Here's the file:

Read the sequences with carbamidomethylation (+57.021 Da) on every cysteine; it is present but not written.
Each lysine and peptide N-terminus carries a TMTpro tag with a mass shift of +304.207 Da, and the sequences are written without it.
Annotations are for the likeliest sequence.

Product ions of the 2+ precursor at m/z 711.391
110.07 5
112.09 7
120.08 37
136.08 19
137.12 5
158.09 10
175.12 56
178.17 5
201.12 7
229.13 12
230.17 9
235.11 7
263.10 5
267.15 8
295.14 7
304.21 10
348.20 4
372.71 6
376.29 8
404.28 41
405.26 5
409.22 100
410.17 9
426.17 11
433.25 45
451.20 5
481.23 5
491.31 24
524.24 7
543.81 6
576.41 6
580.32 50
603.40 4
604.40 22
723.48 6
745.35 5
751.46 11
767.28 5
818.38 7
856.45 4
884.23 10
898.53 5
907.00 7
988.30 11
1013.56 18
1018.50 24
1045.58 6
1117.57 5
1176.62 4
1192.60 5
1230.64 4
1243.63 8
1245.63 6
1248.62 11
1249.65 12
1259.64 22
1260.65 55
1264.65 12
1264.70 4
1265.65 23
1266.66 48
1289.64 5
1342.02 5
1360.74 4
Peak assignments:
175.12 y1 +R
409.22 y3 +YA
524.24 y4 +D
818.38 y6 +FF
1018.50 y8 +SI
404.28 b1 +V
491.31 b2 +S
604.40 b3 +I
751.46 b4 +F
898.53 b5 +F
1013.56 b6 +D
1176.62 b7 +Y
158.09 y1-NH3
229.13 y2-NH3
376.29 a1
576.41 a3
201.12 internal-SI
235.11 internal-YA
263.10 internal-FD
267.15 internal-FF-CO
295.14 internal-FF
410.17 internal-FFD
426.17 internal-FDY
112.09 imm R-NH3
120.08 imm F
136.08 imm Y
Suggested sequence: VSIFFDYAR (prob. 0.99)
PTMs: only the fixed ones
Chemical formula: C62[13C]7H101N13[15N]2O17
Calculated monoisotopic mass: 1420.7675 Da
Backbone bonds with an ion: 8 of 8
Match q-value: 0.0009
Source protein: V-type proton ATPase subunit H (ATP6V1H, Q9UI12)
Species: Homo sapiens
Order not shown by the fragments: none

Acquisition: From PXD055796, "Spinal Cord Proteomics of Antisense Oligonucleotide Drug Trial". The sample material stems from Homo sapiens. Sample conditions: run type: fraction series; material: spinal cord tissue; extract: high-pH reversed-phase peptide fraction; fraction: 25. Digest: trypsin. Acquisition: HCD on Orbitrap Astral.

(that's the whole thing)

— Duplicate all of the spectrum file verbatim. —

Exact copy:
Read the sequences with carbamidomethylation (+57.021 Da) on every cysteine; it is present but not written.
Each lysine and peptide N-terminus carries a TMTpro tag with a mass shift of +304.207 Da, and the sequences are written without it.
Annotations are for the likeliest sequence.

Product ions of the 2+ precursor at m/z 711.391
110.07 5
112.09 7
120.08 37
136.08 19
137.12 5
158.09 10
175.12 56
178.17 5
201.12 7
229.13 12
230.17 9
235.11 7
263.10 5
267.15 8
295.14 7
304.21 10
348.20 4
372.71 6
376.29 8
404.28 41
405.26 5
409.22 100
410.17 9
426.17 11
433.25 45
451.20 5
481.23 5
491.31 24
524.24 7
543.81 6
576.41 6
580.32 50
603.40 4
604.40 22
723.48 6
745.35 5
751.46 11
767.28 5
818.38 7
856.45 4
884.23 10
898.53 5
907.00 7
988.30 11
1013.56 18
1018.50 24
1045.58 6
1117.57 5
1176.62 4
1192.60 5
1230.64 4
1243.63 8
1245.63 6
1248.62 11
1249.65 12
1259.64 22
1260.65 55
1264.65 12
1264.70 4
1265.65 23
1266.66 48
1289.64 5
1342.02 5
1360.74 4
Peak assignments:
175.12 y1 +R
409.22 y3 +YA
524.24 y4 +D
818.38 y6 +FF
1018.50 y8 +SI
404.28 b1 +V
491.31 b2 +S
604.40 b3 +I
751.46 b4 +F
898.53 b5 +F
1013.56 b6 +D
1176.62 b7 +Y
158.09 y1-NH3
229.13 y2-NH3
376.29 a1
576.41 a3
201.12 internal-SI
235.11 internal-YA
263.10 internal-FD
267.15 internal-FF-CO
295.14 internal-FF
410.17 internal-FFD
426.17 internal-FDY
112.09 imm R-NH3
120.08 imm F
136.08 imm Y
Suggested sequence: VSIFFDYAR (prob. 0.99)
PTMs: only the fixed ones
Chemical formula: C62[13C]7H101N13[15N]2O17
Calculated monoisotopic mass: 1420.7675 Da
Backbone bonds with an ion: 8 of 8
Match q-value: 0.0009
Source protein: V-type proton ATPase subunit H (ATP6V1H, Q9UI12)
Species: Homo sapiens
Order not shown by the fragments: none

Acquisition: From PXD055796, "Spinal Cord Proteomics of Antisense Oligonucleotide Drug Trial". The sample material stems from Homo sapiens. Sample conditions: run type: fraction series; material: spinal cord tissue; extract: high-pH reversed-phase peptide fraction; fraction: 25. Digest: trypsin. Acquisition: HCD on Orbitrap Astral.